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fugacity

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fugacity last won the day on November 17 2014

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About fugacity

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  1. fugacity

    The Carms Algorithm

    Indeed, this means that there is absolutely no reason for you to rank a school you do not like higher simply because you feel that the chances are better. In this case, it did not matter where Tom ranked Toronto: he was not going to go unmatched, regardless of where he ranked Toronto.
  2. fugacity

    2017 Carms Applicants

    As an UBC student, our MSPR contains minimal information (e.g. no comments from rotations) and we do not have honours as far as our transcript goes. Will make CaRMS a great adventure
  3. fugacity

    2017 Carms Applicants

    For a school like NOSM (remote, limited number of spots, new program), they are probably similar to rural family medicine program in their selection criteria. My uneducated guess is that they probably value dedication to the site/program a significant amount (possibly more than performance, which is best addressed by reference letters).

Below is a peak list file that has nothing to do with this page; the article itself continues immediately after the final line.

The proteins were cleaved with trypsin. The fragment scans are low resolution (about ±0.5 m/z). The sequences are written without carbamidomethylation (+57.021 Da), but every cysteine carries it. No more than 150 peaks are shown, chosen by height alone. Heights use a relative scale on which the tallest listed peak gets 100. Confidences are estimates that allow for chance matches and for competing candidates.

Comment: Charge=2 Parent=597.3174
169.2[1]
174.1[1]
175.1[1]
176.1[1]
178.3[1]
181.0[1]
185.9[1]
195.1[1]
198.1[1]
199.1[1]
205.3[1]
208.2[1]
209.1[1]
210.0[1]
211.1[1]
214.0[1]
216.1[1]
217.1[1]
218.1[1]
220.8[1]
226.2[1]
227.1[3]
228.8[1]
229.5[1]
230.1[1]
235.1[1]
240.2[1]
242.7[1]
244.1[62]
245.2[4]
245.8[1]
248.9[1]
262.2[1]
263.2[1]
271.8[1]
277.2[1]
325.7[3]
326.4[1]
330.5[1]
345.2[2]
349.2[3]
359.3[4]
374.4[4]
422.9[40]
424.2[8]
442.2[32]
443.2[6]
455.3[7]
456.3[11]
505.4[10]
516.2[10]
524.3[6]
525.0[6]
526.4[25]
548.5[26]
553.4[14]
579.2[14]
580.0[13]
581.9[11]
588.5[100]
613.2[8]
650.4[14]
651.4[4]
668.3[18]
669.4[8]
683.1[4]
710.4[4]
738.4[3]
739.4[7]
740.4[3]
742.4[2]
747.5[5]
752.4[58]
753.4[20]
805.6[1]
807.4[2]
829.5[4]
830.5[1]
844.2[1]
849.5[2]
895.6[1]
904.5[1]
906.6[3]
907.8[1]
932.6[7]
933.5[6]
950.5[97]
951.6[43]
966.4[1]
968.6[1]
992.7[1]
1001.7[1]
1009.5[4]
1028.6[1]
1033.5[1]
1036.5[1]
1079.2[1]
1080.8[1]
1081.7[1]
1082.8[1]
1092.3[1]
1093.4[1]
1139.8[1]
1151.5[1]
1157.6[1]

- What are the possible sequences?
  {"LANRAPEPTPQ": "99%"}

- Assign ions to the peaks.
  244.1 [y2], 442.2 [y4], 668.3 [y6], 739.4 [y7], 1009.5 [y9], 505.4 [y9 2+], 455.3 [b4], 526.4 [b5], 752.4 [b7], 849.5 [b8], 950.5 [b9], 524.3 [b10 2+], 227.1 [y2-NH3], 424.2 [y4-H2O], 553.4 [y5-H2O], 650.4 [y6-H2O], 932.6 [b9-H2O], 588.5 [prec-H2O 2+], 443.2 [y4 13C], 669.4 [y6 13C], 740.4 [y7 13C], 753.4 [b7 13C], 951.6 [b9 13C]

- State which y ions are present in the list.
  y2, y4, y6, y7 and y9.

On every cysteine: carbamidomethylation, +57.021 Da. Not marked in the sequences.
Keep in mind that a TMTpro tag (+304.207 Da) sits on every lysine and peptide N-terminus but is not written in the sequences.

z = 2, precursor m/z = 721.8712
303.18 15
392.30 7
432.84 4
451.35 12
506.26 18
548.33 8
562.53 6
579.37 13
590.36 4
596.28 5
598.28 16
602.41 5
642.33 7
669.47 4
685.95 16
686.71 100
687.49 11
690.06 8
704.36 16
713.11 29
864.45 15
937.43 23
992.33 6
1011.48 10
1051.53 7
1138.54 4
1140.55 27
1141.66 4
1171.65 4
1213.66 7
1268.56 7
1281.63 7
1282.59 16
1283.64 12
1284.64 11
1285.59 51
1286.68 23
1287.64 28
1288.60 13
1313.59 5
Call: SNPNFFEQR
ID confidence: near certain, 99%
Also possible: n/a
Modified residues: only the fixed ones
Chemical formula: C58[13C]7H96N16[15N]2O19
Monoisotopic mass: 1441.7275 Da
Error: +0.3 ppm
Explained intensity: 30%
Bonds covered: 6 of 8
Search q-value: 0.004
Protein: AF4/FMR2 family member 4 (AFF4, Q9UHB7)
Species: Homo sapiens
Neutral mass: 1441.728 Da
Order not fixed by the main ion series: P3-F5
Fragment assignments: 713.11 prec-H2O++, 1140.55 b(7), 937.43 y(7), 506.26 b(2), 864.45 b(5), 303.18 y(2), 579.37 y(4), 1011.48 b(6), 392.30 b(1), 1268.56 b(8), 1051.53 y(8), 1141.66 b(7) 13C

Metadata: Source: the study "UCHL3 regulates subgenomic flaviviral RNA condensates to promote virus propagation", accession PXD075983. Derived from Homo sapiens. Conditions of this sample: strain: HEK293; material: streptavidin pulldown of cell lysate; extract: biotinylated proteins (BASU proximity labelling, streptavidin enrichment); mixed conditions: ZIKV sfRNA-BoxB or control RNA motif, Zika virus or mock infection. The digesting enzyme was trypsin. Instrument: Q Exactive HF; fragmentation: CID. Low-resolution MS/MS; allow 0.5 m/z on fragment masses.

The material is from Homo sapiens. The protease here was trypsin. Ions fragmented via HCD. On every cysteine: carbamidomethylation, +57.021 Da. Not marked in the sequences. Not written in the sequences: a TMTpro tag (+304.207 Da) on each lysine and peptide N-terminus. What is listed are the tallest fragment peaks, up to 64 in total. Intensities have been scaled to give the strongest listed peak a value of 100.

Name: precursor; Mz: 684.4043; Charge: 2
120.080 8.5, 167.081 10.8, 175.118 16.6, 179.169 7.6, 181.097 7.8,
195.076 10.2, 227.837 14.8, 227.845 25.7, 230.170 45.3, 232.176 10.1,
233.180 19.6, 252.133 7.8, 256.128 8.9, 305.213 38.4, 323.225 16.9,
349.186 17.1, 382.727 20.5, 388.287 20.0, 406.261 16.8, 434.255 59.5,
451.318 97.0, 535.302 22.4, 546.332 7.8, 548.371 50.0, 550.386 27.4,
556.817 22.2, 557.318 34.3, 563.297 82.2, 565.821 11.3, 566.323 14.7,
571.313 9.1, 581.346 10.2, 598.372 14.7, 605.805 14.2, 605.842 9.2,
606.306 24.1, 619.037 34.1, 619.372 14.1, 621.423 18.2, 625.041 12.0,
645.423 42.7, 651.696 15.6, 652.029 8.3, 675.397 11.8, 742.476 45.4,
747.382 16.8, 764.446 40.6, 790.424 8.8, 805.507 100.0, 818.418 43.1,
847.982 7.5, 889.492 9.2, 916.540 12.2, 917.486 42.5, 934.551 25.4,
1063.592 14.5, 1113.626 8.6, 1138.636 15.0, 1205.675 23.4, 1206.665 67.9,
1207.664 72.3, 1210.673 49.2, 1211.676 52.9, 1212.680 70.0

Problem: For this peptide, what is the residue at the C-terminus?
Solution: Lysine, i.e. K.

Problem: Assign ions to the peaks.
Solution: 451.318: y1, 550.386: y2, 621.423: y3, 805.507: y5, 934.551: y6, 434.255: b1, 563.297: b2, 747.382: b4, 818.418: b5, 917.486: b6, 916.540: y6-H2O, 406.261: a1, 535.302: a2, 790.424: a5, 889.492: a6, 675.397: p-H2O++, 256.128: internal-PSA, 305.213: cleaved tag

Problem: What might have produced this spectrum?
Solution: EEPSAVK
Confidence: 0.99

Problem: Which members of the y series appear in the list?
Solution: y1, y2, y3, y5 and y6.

4. Hi All, I have a question regarding what to do in the OR. A bit about myself, I am a 3rd year student aiming for anesthesia and I am doing anesthesia electives. However, so often I run out of things to talk about. There's the typical what drew you to anesthesia, how this patient's PMHX affects anesthesia etc. But so many times I run out of questions and there's a moment of silence, and the staff pulls his phone out and we are pretty much done for the rest of the day. It isn't good for my learning, it for sure isn't good to get a reference letter this way. What are some good things to ask about in the OR? How do I sound smart when I ask questions? I know these seem like basic questions that MS3's should know, but I am not the most eloquent med student. Any help would be appreciated! Best, fugacity
  5. Congratulations to all those accepted to UBC Medicine Class of 2020! You have worked so hard for this, and we are happy to welcome you to the UBC Med family. We do hope that in your spare time you will remain active on this forum and help other applicants. fugacity&Cerena